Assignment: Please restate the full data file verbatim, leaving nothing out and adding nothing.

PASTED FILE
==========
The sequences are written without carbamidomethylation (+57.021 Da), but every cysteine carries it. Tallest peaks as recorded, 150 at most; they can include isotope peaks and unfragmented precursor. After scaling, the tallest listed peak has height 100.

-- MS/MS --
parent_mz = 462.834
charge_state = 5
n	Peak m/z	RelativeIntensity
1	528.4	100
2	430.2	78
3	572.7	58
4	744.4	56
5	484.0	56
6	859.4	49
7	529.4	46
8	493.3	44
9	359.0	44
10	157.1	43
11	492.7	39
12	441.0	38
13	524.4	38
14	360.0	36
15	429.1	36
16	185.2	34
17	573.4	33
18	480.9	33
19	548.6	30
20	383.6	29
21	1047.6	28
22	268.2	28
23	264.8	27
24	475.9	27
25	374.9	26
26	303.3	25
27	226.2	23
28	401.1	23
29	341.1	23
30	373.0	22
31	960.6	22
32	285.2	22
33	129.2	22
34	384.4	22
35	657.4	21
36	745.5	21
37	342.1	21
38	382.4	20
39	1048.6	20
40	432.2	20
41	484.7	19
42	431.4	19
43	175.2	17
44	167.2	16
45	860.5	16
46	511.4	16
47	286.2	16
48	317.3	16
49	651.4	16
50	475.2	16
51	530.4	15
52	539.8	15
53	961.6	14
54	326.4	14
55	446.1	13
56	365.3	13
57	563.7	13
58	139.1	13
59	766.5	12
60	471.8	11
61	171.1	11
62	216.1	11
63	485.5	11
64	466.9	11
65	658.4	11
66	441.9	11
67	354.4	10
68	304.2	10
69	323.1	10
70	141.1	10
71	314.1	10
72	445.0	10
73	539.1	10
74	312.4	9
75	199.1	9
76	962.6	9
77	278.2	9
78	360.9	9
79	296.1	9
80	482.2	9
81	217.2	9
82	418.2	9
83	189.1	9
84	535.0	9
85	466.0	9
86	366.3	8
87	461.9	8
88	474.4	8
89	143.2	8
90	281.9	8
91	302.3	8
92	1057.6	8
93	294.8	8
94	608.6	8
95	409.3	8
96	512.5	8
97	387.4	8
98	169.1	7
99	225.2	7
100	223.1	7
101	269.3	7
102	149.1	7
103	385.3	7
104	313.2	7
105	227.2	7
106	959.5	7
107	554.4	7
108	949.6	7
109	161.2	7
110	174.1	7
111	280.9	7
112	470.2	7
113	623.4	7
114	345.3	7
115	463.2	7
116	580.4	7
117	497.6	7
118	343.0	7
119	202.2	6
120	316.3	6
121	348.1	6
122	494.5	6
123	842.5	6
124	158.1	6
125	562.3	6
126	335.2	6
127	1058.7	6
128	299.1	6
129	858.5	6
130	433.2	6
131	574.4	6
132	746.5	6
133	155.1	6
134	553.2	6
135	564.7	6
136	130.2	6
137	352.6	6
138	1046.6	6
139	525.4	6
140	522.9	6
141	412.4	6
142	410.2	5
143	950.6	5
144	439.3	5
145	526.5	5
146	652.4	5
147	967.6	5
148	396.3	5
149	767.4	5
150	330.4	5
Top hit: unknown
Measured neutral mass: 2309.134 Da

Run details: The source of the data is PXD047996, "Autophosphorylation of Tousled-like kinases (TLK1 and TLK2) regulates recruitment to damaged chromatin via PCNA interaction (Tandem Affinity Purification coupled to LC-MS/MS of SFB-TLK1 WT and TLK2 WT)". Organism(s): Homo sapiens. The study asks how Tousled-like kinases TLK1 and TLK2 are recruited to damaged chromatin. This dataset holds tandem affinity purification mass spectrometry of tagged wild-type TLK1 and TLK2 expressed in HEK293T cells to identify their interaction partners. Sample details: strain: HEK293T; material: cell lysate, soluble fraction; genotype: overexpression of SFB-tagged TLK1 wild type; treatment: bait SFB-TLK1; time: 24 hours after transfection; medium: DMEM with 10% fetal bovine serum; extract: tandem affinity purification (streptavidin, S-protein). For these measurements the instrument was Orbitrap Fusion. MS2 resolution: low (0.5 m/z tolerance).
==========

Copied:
The sequences are written without carbamidomethylation (+57.021 Da), but every cysteine carries it. Tallest peaks as recorded, 150 at most; they can include isotope peaks and unfragmented precursor. After scaling, the tallest listed peak has height 100.

-- MS/MS --
parent_mz = 462.834
charge_state = 5
n	Peak m/z	RelativeIntensity
1	528.4	100
2	430.2	78
3	572.7	58
4	744.4	56
5	484.0	56
6	859.4	49
7	529.4	46
8	493.3	44
9	359.0	44
10	157.1	43
11	492.7	39
12	441.0	38
13	524.4	38
14	360.0	36
15	429.1	36
16	185.2	34
17	573.4	33
18	480.9	33
19	548.6	30
20	383.6	29
21	1047.6	28
22	268.2	28
23	264.8	27
24	475.9	27
25	374.9	26
26	303.3	25
27	226.2	23
28	401.1	23
29	341.1	23
30	373.0	22
31	960.6	22
32	285.2	22
33	129.2	22
34	384.4	22
35	657.4	21
36	745.5	21
37	342.1	21
38	382.4	20
39	1048.6	20
40	432.2	20
41	484.7	19
42	431.4	19
43	175.2	17
44	167.2	16
45	860.5	16
46	511.4	16
47	286.2	16
48	317.3	16
49	651.4	16
50	475.2	16
51	530.4	15
52	539.8	15
53	961.6	14
54	326.4	14
55	446.1	13
56	365.3	13
57	563.7	13
58	139.1	13
59	766.5	12
60	471.8	11
61	171.1	11
62	216.1	11
63	485.5	11
64	466.9	11
65	658.4	11
66	441.9	11
67	354.4	10
68	304.2	10
69	323.1	10
70	141.1	10
71	314.1	10
72	445.0	10
73	539.1	10
74	312.4	9
75	199.1	9
76	962.6	9
77	278.2	9
78	360.9	9
79	296.1	9
80	482.2	9
81	217.2	9
82	418.2	9
83	189.1	9
84	535.0	9
85	466.0	9
86	366.3	8
87	461.9	8
88	474.4	8
89	143.2	8
90	281.9	8
91	302.3	8
92	1057.6	8
93	294.8	8
94	608.6	8
95	409.3	8
96	512.5	8
97	387.4	8
98	169.1	7
99	225.2	7
100	223.1	7
101	269.3	7
102	149.1	7
103	385.3	7
104	313.2	7
105	227.2	7
106	959.5	7
107	554.4	7
108	949.6	7
109	161.2	7
110	174.1	7
111	280.9	7
112	470.2	7
113	623.4	7
114	345.3	7
115	463.2	7
116	580.4	7
117	497.6	7
118	343.0	7
119	202.2	6
120	316.3	6
121	348.1	6
122	494.5	6
123	842.5	6
124	158.1	6
125	562.3	6
126	335.2	6
127	1058.7	6
128	299.1	6
129	858.5	6
130	433.2	6
131	574.4	6
132	746.5	6
133	155.1	6
134	553.2	6
135	564.7	6
136	130.2	6
137	352.6	6
138	1046.6	6
139	525.4	6
140	522.9	6
141	412.4	6
142	410.2	5
143	950.6	5
144	439.3	5
145	526.5	5
146	652.4	5
147	967.6	5
148	396.3	5
149	767.4	5
150	330.4	5
Top hit: unknown
Measured neutral mass: 2309.134 Da

Run details: The source of the data is PXD047996, "Autophosphorylation of Tousled-like kinases (TLK1 and TLK2) regulates recruitment to damaged chromatin via PCNA interaction (Tandem Affinity Purification coupled to LC-MS/MS of SFB-TLK1 WT and TLK2 WT)". Organism(s): Homo sapiens. The study asks how Tousled-like kinases TLK1 and TLK2 are recruited to damaged chromatin. This dataset holds tandem affinity purification mass spectrometry of tagged wild-type TLK1 and TLK2 expressed in HEK293T cells to identify their interaction partners. Sample details: strain: HEK293T; material: cell lysate, soluble fraction; genotype: overexpression of SFB-tagged TLK1 wild type; treatment: bait SFB-TLK1; time: 24 hours after transfection; medium: DMEM with 10% fetal bovine serum; extract: tandem affinity purification (streptavidin, S-protein). For these measurements the instrument was Orbitrap Fusion. MS2 resolution: low (0.5 m/z tolerance).